One of the biggest pieces of defeating self-talk when you’re decluttering is “I might need that someday!” It can be hard to argue with, since “might” and “someday” are nebulous terms.
Of course the simplest way to deal with nebulous arguments is to make them concrete, and then gather data to show they’re false. That’s what we’re going to be looking at today.
Rather than saying “I might need that someday”, we want to be able to confidently make a statement of the form “I haven’t needed that in a year.” You can make that timeframe 90 days, 30 days, 6 months, or whatever – but I like to keep it simple, and I like “one year” as a timeframe.
The benefits of a one year period are:
- It’s a mentally satisfying number. We’re used to measuring things in years – more so than days, weeks, or months. “90 days” is a more abstract concept for most people than “1 year”.
- All holidays are accounted for. If you only use something at Christmas, or Easter, or whatever, waiting a full year will ensure that you’ve had the opportunity to go through that holiday at least once. This is useful for Christmas decorations, certain cookware, cookbooks, etc.
- All seasons are accounted for. This is useful for wardrobe decluttering. If you’ve gone an entire year without wearing it, that means that you’ve been through winter, spring, summer, and fall.
- A year gives magnitude. If you’re “going to learn to play that piano” that’s been sitting in your living room, it’s easy to put it off for a few weeks. Or to dismiss it for a season. But “you said you were going to learn to play it, and you haven’t even touched it in a year” can be a jarring statement.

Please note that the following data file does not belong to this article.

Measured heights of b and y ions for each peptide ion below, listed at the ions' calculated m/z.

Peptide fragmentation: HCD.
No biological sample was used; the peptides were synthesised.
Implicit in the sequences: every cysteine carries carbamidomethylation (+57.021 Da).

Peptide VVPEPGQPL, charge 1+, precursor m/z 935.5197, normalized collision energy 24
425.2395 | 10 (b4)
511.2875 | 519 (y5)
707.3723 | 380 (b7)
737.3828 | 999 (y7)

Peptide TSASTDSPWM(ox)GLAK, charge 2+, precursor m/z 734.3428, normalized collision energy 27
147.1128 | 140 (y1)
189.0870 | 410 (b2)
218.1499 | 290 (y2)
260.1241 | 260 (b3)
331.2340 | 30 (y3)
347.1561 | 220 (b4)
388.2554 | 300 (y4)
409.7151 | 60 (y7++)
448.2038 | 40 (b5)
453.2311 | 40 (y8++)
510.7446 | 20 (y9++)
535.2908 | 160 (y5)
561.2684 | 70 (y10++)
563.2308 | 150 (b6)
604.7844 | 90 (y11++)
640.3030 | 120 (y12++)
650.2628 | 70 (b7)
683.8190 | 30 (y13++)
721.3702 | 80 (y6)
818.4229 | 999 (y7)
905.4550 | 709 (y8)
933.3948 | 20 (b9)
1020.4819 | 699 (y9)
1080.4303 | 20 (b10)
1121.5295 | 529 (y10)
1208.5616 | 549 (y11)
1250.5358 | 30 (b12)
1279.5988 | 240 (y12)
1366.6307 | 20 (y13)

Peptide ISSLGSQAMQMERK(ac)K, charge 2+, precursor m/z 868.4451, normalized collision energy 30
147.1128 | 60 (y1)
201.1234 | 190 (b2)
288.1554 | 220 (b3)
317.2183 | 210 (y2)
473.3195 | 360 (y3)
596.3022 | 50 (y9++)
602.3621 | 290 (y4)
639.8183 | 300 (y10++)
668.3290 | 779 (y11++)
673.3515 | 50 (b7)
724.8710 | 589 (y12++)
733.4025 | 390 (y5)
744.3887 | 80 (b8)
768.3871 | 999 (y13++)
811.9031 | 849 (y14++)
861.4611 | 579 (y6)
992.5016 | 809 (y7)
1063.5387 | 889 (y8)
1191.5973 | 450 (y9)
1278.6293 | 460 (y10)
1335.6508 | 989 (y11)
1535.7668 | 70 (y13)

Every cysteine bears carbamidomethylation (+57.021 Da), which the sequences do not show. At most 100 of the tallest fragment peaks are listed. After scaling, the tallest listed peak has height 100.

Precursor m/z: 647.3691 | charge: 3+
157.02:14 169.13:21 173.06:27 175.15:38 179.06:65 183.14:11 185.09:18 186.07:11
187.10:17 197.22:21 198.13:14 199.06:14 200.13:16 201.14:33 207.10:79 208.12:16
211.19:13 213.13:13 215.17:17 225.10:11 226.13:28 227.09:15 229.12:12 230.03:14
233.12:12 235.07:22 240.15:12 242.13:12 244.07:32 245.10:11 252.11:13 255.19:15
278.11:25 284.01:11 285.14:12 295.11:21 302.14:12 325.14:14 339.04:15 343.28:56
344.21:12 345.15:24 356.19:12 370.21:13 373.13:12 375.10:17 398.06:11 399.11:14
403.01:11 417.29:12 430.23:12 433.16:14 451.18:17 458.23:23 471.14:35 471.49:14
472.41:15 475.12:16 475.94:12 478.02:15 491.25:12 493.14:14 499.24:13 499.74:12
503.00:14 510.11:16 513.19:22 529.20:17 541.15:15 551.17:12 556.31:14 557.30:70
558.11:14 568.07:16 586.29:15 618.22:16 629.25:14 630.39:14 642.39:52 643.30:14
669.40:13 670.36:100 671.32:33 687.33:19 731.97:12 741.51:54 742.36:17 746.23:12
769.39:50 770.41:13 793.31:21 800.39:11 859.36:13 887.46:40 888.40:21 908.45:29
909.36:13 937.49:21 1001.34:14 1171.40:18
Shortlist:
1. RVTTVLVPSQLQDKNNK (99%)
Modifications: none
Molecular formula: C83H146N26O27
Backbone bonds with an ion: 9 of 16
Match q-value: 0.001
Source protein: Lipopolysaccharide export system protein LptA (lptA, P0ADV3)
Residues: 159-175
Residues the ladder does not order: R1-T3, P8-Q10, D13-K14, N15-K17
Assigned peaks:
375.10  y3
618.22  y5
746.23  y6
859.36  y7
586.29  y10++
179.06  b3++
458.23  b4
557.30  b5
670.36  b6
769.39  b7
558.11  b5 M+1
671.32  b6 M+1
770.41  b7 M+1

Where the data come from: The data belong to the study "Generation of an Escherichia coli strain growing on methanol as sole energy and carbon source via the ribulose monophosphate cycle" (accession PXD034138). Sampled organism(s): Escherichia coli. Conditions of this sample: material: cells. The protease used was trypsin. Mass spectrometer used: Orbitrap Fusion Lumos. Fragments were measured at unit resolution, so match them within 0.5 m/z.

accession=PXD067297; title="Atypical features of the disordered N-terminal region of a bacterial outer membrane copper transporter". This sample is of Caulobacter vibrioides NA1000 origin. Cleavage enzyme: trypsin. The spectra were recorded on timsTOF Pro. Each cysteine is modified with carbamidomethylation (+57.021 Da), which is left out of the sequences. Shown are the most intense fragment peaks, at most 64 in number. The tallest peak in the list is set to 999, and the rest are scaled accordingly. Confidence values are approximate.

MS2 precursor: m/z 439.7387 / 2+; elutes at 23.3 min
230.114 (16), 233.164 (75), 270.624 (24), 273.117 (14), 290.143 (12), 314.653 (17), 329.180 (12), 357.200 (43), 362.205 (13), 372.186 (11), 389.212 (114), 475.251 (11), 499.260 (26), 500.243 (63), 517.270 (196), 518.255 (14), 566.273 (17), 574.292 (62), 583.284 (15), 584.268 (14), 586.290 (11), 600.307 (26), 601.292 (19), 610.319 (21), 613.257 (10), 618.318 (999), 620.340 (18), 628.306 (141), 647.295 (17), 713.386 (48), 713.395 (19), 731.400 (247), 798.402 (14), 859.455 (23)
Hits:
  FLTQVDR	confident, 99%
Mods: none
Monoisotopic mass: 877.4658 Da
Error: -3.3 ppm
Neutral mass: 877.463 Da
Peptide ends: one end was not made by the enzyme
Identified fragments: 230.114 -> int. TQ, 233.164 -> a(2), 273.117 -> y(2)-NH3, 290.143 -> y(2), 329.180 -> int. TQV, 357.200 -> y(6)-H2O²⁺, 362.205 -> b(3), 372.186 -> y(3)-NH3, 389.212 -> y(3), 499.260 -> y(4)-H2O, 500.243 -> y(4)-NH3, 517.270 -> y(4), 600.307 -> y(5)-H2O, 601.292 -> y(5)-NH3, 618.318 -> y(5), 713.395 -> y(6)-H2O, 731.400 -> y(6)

Once you’ve decided what you’re going to purge, the only thing that’s left is to come up with some sort of method to differentiate “used” things from “unused” things, and then checking them after a year (mark it on your calendar!).
- For that piano, a piece of masking tape with a date on it – holding the cover over the keys – will do. If the tape is still there after a year, you haven’t played it.
- For cookbooks, put a Post-It note on every recipe you use during a year. Any cookbooks without notes after a year haven’t been used.
- For clothes, turn all of your hangers backwards. When you re-hang a worn outfit, put them back correctly. Any backwards hangers after a year haven’t been worn.
- For toys, start with everything in a toybox out in the garage. Bring them in as they’re played with. Yup, you guessed it – anything still in the toybox after a year can go!
Once you know what is and isn’t being used, you can dispose of the “extras” with a lot more confidence!
Of course the above examples are far from a complete list. Do you have any favorite methods for tracking what’s being used and what’s not? Head over to the Facebook group and share your tips!